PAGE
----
ISCC–NBS system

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The ISCC–NBS System of Color Designation is a system for naming colors based on a set of 12 basic color terms and a small set of adjective modifiers. It was first established in the 1930s by a joint effort of the Inter-Society Color Council, made up of delegates from various American trade organizations, and the National Bureau of Standards, a US government agency. As suggested in 1932 by the first chairman of the ISCC, the system’s goal is to be “a means of designating colors in the United States Pharmacopoeia, in the National Formulary, and in general literature ... such designation to be sufficiently standardized as to be acceptable and usable by science, sufficiently broad to be appreciated and used by science, art, and industry, and sufficiently commonplace to be understood, at least in a general way, by the whole public.” The system aims to provide a basis on which color definitions in fields from fashion and printing to botany and geology can be systematized and regularized, so that each industry need not invent its own incompatible color system.

In 1939, the system’s approach was published in the Journal of Research of the National Bureau of Standards, and the ISCC formally approved the system, which consisted of a set of blocks within the color space defined by the Munsell color system as embodied by the Munsell Book of Color. Over the following decades the ISCC–NBS system’s boundaries were tweaked and its relation to various other color standards were defined, including for instance those for plastics, building materials, botany, paint, and soil. After the definition of the Munsell system was slightly altered by its 1943 renotations, the ISCC–NBS system was redefined in the 1950s in relation to the new Munsell coordinates. In 1955, the NBS published The Color Names Dictionary, which cross-referenced terms from several other color systems and dictionaries, relating them to the ISCC–NBS system and thereby to each other. In 1965, the NBS published Centroid Color Charts made up of color samples demonstrating the central color in each category, as a physical representation of the system usable by the public, and also published The Universal Color Language, a more general system for color designation with various degrees of precision from completely generic (13 broad categories) to extremely precise (numeric values from spectrophotometric measurement). In 1976, The Color Names Dictionary and The Universal Color Language were combined and updated with the publication of Color: Universal Language and Dictionary of Names, the definitive source on the ISCC–NBS system.

Color categories[edit]

The backbone of the ISCC–NBS system is a set of 13 basic color categories, made up of 10 hue names and three neutral categories:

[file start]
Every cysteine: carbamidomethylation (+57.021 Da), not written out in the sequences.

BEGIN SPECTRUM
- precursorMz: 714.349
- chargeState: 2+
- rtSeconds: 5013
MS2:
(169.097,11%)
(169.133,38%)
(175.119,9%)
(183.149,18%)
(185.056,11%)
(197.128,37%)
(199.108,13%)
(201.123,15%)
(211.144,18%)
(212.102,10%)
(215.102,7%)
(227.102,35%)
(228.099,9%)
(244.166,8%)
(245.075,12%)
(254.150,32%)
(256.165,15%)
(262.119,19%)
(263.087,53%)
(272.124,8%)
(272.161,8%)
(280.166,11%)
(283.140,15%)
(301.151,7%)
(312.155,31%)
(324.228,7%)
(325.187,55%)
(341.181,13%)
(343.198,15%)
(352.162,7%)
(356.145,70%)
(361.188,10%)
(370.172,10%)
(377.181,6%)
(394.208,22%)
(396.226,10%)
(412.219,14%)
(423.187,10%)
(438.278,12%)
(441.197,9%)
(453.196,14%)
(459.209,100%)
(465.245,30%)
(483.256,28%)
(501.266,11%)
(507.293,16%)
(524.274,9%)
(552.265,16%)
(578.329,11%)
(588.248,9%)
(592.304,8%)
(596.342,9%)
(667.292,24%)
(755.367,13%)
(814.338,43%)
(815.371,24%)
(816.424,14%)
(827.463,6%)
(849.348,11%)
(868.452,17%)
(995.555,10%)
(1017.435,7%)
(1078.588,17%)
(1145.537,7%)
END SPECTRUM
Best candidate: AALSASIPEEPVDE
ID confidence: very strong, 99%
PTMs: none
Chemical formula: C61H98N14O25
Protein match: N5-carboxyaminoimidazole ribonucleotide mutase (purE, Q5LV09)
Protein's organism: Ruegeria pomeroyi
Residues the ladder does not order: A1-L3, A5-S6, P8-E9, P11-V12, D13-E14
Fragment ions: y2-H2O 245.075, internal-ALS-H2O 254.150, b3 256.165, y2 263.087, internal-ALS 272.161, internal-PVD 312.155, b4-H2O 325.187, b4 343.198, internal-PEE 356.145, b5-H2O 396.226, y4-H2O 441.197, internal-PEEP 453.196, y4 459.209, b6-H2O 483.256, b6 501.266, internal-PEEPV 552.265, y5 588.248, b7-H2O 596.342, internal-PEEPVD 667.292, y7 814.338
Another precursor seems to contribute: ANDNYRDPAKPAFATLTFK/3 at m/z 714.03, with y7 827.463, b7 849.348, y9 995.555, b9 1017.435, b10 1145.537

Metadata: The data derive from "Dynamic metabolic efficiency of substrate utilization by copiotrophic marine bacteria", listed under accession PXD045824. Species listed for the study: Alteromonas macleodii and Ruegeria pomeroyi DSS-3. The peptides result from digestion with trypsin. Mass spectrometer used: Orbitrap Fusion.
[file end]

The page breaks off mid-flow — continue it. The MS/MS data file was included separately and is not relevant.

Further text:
Between these lie a further 16 intermediate categories:

  • reddish orange (rO)
  • orange yellow (OY)
  • greenish yellow (gY)
  • yellowish green (yG)
  • bluish green (bG)
  • greenish blue (gB)
  • purplish blue (pB)
  • violet (V)
  • reddish purple (rP)
  • purplish red (pR)
  • purplish pink (pPk)
  • yellowish pink (yPk)
  • reddish brown (rBr)
  • yellowish brown (yBr)
  • olive brown (OlBr)
  • olive green (OlGr)

These categories can be further subdivided into 267 named categories by combining a hue name with modifiers (the example centroids shown here are for the hue name “purple”):

  • vivid (v.)
  • brilliant (brill.)
  • strong (s.)
  • deep
  • very deep (v. deep)
  • very light (v.l.)
  • light (l.)
  • moderate (m.)
  • dark (d.)
  • very dark (v.d.)
  • very pale (v.p.)
  • pale or light grayish (p., l. gy.)
  • grayish (gy.)
  • dark grayish (d. gy.)
  • blackish (bk.)
  • -ish white (-ish Wh)
  • light -ish gray (l. -ish Gy)
  • -ish gray (-ish Gy)
  • dark -ish gray (d. -ish Gy)
  • -ish black (-ish Bk)

However, not all modifiers apply to every hue name. For example, there is no brilliant brown or very deep pink.

Each of the 267 ISCC–NBS categories is defined by one or more “blocks” within the color solid of the Munsell color system, where each block includes colors falling in a specific interval in hue, value, and chroma, resulting in a shape which “might be called a sector of a right cylindrical annulus (like a piece of pie with the point bitten off)”. The blocks fill the color solid, and are non-overlapping, so that every point falls into exactly one block.[1]


The Color Names Dictionary[edit]

One of the primary original goals of the ISCC–NBS system was to relate several other common color systems and charts to a common frame of reference. To that end, in the late 1940s the creators of the ISCC–NBS system measured several significant other color standards and charts, either spectrophotometrically or visually with reference to the Munsell Book of Color.

Bibliography[edit]

  • D. B. Judd and Kenneth L. Kelly (1939). “Method of designating colors and a dictionary”. Journal of Research of the National Bureau of Standards 23, p 355. RP1239.
  • Kenneth L. Kelly and D. B. Judd (1955). “The ISCC–NBS method of designating colors and a dictionary of color names”. NBS Circ. 553. Washington DC: US Government Printing Office.
  • Dorothy Nickerson and Sidney Newhall (1941). “Central notations for ISCC–NBS color names”. Journal of the Optical Society of America 31, p 587.
  • Dorothy Nickerson and Sidney Newhall (1943). “A psychological color solid”. Journal of the Optical Society of America 33, p 419.

References[edit]

  1. ^ There is some ambiguity for points falling precisely on the edges between blocks. Possible approaches include reporting both categories for colors at or near a border, or defining the hue, lightness, and chroma intervals for each block to be half-open.

External links[edit]